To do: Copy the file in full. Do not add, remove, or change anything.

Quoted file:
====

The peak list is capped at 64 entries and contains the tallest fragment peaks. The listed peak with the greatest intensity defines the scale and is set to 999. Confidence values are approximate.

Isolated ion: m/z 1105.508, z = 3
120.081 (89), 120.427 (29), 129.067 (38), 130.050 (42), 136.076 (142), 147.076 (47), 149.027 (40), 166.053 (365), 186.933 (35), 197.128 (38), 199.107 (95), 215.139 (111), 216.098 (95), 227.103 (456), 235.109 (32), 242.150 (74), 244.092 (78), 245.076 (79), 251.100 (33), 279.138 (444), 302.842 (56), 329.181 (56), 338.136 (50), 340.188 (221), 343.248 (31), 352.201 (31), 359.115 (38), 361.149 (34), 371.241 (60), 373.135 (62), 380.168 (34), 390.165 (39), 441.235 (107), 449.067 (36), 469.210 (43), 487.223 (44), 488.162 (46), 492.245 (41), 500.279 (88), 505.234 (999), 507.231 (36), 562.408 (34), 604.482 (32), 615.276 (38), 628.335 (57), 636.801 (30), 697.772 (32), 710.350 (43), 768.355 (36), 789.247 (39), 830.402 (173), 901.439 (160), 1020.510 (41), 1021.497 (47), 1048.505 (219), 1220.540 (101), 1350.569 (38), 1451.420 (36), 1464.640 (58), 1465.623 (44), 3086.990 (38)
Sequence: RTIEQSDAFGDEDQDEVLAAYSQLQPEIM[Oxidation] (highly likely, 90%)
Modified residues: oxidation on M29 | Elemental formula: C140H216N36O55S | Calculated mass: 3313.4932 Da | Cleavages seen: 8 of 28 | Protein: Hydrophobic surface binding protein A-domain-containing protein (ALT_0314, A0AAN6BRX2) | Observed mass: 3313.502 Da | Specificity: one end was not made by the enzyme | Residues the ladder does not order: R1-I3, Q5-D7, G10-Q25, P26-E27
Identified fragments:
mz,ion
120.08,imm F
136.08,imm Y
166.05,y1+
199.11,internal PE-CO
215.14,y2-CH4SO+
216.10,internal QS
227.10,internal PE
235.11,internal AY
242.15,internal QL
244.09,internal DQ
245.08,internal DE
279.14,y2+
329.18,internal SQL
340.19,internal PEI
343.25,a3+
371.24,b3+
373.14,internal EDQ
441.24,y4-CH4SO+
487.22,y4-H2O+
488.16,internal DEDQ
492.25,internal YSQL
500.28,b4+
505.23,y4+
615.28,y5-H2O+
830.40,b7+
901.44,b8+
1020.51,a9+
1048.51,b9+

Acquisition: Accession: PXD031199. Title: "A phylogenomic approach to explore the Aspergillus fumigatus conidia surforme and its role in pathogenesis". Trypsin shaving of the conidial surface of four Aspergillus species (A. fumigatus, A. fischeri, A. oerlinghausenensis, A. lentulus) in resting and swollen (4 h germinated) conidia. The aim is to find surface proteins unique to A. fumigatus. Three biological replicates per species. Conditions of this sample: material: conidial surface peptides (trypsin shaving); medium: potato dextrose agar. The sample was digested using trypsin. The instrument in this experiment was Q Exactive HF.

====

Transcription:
The peak list is capped at 64 entries and contains the tallest fragment peaks. The listed peak with the greatest intensity defines the scale and is set to 999. Confidence values are approximate.

Isolated ion: m/z 1105.508, z = 3
120.081 (89), 120.427 (29), 129.067 (38), 130.050 (42), 136.076 (142), 147.076 (47), 149.027 (40), 166.053 (365), 186.933 (35), 197.128 (38), 199.107 (95), 215.139 (111), 216.098 (95), 227.103 (456), 235.109 (32), 242.150 (74), 244.092 (78), 245.076 (79), 251.100 (33), 279.138 (444), 302.842 (56), 329.181 (56), 338.136 (50), 340.188 (221), 343.248 (31), 352.201 (31), 359.115 (38), 361.149 (34), 371.241 (60), 373.135 (62), 380.168 (34), 390.165 (39), 441.235 (107), 449.067 (36), 469.210 (43), 487.223 (44), 488.162 (46), 492.245 (41), 500.279 (88), 505.234 (999), 507.231 (36), 562.408 (34), 604.482 (32), 615.276 (38), 628.335 (57), 636.801 (30), 697.772 (32), 710.350 (43), 768.355 (36), 789.247 (39), 830.402 (173), 901.439 (160), 1020.510 (41), 1021.497 (47), 1048.505 (219), 1220.540 (101), 1350.569 (38), 1451.420 (36), 1464.640 (58), 1465.623 (44), 3086.990 (38)
Sequence: RTIEQSDAFGDEDQDEVLAAYSQLQPEIM[Oxidation] (highly likely, 90%)
Modified residues: oxidation on M29 | Elemental formula: C140H216N36O55S | Calculated mass: 3313.4932 Da | Cleavages seen: 8 of 28 | Protein: Hydrophobic surface binding protein A-domain-containing protein (ALT_0314, A0AAN6BRX2) | Observed mass: 3313.502 Da | Specificity: one end was not made by the enzyme | Residues the ladder does not order: R1-I3, Q5-D7, G10-Q25, P26-E27
Identified fragments:
mz,ion
120.08,imm F
136.08,imm Y
166.05,y1+
199.11,internal PE-CO
215.14,y2-CH4SO+
216.10,internal QS
227.10,internal PE
235.11,internal AY
242.15,internal QL
244.09,internal DQ
245.08,internal DE
279.14,y2+
329.18,internal SQL
340.19,internal PEI
343.25,a3+
371.24,b3+
373.14,internal EDQ
441.24,y4-CH4SO+
487.22,y4-H2O+
488.16,internal DEDQ
492.25,internal YSQL
500.28,b4+
505.23,y4+
615.28,y5-H2O+
830.40,b7+
901.44,b8+
1020.51,a9+
1048.51,b9+

Acquisition: Accession: PXD031199. Title: "A phylogenomic approach to explore the Aspergillus fumigatus conidia surforme and its role in pathogenesis". Trypsin shaving of the conidial surface of four Aspergillus species (A. fumigatus, A. fischeri, A. oerlinghausenensis, A. lentulus) in resting and swollen (4 h germinated) conidia. The aim is to find surface proteins unique to A. fumigatus. Three biological replicates per species. Conditions of this sample: material: conidial surface peptides (trypsin shaving); medium: potato dextrose agar. The sample was digested using trypsin. The instrument in this experiment was Q Exactive HF.